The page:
Forensic evidence may deliver the “conclusive proof” necessary for a Maryland jury to overcome any reasonable doubts. Sadly, the forensic evidence presented to the jury may be far from reliable. Blood tests and bite marks could present a compelling case from the prosecutor’s perspective, but the underlying science may be lacking. Regardless, the jury could accept flawed evidence and deliver a conviction unless the defense attorney successfully challenges it.
Forensic evidence and some concerns
Forensic evidence often factors into a prosecutor’s case, intending to sway a jury to a guilty verdict. The evidence does not face a scientific review to determine its value. Perhaps a further review of forensic evidence may reveal problems, such as issues with bite marks that make definitively identifying the “biter” a particular person.
If the evidence makes its way into the courtroom and sways a jury, it may lead to a conviction. Concerns exist among criminal justice advocates about reliability issues with forensic evidence, but no strong movement has taken steps to address those worries.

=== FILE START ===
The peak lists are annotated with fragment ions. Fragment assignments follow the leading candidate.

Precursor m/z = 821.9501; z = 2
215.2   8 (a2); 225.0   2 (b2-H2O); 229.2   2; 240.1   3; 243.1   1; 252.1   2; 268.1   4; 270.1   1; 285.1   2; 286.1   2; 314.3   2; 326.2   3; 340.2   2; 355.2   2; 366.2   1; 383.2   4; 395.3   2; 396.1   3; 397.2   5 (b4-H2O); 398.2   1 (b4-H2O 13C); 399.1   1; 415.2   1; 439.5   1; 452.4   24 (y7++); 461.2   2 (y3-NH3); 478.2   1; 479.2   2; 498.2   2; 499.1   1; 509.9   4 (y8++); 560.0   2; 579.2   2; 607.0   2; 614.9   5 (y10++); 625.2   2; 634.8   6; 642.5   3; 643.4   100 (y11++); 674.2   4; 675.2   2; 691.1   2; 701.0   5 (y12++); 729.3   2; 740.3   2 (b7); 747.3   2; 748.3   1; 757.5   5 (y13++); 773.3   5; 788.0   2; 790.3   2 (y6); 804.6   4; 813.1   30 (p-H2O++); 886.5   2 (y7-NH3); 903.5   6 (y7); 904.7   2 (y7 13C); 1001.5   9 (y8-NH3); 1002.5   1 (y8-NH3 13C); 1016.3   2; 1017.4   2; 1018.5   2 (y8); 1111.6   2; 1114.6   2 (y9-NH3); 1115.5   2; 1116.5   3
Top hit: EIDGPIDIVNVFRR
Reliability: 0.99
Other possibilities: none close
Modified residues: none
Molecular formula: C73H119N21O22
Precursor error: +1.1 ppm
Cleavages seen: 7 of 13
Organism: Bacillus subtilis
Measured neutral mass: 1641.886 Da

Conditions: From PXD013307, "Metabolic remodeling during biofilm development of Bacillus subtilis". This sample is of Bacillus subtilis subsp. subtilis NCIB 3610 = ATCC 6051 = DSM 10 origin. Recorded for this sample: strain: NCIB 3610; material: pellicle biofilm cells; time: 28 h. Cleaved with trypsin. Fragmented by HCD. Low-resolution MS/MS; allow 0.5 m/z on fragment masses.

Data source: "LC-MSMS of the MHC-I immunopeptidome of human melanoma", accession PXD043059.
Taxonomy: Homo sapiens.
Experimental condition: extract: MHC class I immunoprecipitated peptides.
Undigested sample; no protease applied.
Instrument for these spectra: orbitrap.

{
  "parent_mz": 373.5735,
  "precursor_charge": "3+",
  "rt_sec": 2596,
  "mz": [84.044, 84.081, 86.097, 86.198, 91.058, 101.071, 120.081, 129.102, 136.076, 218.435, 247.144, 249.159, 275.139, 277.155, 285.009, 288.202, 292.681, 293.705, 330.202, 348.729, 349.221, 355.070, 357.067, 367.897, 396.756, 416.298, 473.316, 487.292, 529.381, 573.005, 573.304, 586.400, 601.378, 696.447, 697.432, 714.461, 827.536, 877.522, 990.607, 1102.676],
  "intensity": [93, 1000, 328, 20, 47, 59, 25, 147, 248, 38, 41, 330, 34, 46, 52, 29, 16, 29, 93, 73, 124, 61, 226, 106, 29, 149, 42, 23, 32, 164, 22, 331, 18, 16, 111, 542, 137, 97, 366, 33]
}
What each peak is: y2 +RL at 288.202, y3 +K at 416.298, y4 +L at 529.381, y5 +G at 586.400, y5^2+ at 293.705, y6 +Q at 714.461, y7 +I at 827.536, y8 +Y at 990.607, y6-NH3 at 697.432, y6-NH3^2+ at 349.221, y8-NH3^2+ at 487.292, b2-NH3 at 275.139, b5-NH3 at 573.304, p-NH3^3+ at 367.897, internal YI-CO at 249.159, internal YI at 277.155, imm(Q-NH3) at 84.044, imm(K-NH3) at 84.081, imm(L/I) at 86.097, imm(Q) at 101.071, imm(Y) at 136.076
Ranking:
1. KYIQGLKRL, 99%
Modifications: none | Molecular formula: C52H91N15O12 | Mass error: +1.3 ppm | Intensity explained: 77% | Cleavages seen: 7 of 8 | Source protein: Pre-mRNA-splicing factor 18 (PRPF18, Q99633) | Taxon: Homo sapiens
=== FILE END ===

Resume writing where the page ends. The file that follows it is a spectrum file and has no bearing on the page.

Addressing issues with forensic evidence
A criminal defense approach may raise questions about forensic evidence. An expert witness could state that the evidence is far more inconclusive than the other side presumes. If the jury feels the evidence is inconclusive, the members may feel reasonable doubt.
Motions to suppress forensic evidence could prevent it from ever appearing in court. Did the police or some other professional mishandle the evidence? A judge may discard tainted evidence.
Police misconduct may lead to a successful motion to suppress evidence. Evidence obtained without a necessary warrant may be inadmissible. There are other ways the police could violate someone’s rights. Those actions could harm the prosecutor’s case immensely.